Acclaimed best-selling novelist Kunihiko Hidaka is found brutally murdered in his home on the night before he’s planning to leave Japan and relocate to Vancouver. His body is found in his office, a locked room, within his locked house, by his wife and his best friend, both of whom have rock solid alibis. Or so it seems.
At the crime scene, Police Detective Kyochiro Kaga recognizes Hidaka’s best friend, Osamu Nonoguchi. Years ago when they were both teachers, they were colleagues at the same public school. Kaga went on to join the police force while Nonoguchi eventually left to become a full-time writer, though with not nearly the success of his friend Hidaka. As Kaga investigates, he eventually uncovers evidence that indicates that the two writers’ relationship was very different that they claimed, that they were anything but best friends. But the question before Kaga isn’t necessarily who, or how, but why.
I found a lot in ‘Malice’ to admire but nothing to like. If you like puzzles that are designed to mislead, to create a picture, then disassemble it and make a different picture with the same parts and then do it again until you grasp that, while the parts are real, the picture exists only in your imagination, then you’ll have a good time with this book.
It’s a clever story of competing narratives, the version of events presented by Nonoguchi and the version constructed by Kaga. Both narratives go through a couple of iterations, like jazz riffs twisting around one another. It quickly becomes clear that neither of the narratives is simple. Both contain traps for the reader that soon made me mistrust my assumptions and my ability to read the people and assess the facts.
If I had been able to surrender to my inability to see what was going on and to marvel at each revelation or reassessment as if they were the next bigger. brighter, louder cluster of fireworks in a display, I might have enjoyed this book. It turns out my control needs were greater than my curiosity and so the whole book began to feel like a prank, played on the reader by the author that initially seemed mischievous but soon felt maleficent. Bullying is a strong theme in the novel and I began to feel that I was being bullied by the narratives which lied and manipulated and pushed until they got either compliance or passivity. I think this was part of the author’s intent. As I said, easy to admire, hard to like.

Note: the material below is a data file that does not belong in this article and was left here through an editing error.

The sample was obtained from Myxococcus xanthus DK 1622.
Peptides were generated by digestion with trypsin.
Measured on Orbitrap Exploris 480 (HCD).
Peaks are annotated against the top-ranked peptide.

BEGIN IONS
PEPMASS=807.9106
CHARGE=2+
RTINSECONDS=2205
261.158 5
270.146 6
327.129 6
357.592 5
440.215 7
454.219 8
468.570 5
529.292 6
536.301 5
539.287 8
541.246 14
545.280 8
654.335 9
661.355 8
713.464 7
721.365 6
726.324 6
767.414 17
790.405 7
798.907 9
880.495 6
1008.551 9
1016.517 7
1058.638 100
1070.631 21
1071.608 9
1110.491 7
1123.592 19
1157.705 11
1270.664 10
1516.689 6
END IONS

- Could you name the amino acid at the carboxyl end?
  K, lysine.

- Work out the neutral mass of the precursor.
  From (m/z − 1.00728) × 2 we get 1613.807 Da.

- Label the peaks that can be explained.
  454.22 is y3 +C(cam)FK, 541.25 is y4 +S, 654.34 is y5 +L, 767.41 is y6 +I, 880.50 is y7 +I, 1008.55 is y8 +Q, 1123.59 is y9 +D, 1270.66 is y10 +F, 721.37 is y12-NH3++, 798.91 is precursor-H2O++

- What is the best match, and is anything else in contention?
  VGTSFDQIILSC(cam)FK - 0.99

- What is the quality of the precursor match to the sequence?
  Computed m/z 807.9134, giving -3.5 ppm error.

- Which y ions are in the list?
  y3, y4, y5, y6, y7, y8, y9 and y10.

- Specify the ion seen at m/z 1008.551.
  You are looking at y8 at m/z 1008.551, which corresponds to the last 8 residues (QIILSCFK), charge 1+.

Terrible things happened and or appeared to happen in this book, not least of which was a very cold-blooded murder and yet the only emotion the story generated in me was repugnance.
My impression of Nonoguchi changed as the story progressed and layers of deception were peeled back to reveal more deceptions beneath them but my one abiding impression was a deep, instinctive dislike. I believed in him and in each version of him that the story presented, not because of the details but because, no matter how his character shifted shape, there was always, at the core, a malignancy that was impossible to ignore. Admirably effective character building but focused on creating and sustaining something deeply unpleasant.
Kaga was also difficult to like and to trust. We learn almost nothing personal about the man. Even when the story is told from his point of view, we mostly get reports of what he learnt from whom and some partial sharing of the questions he’s pursuing but nothing about his conclusions. Like Nonoguchi, he is in control of his emotions, he is strong on insight but untroubled by empathy and he is relentless in his pursuit of a version of events that he can prove to be true. Yet, beneath the calm and the logic, it is easy to sense his animosity toward Nonoguchi. Everything about the man affronts him, long before he understands enough to know if that affront is justified. Oddly, instead of cheering Kaga on and seeing him as a champion of truth and a speaker for the dead, I found myself seeing him as a man obsessed with destroying a man he disliked.
The plotting really is very clever. It’s also very original. As the twists and turns are the main sources of pleasure in the book, I won’t go into them here except to say that they are very well done. This is a mystery in the way that magic tricks are a mystery. Some of us want to know how they’re done. Others just want to enjoy the surprises each illusion generates. Keigo Higashino caters to both tastes. What he does not do is deliver a thriller. This is a book that requires patience. It’s a hunt that isn’t a chase. The pace isn’t pulse-pounding, it’s more like the slow stalk of a predator.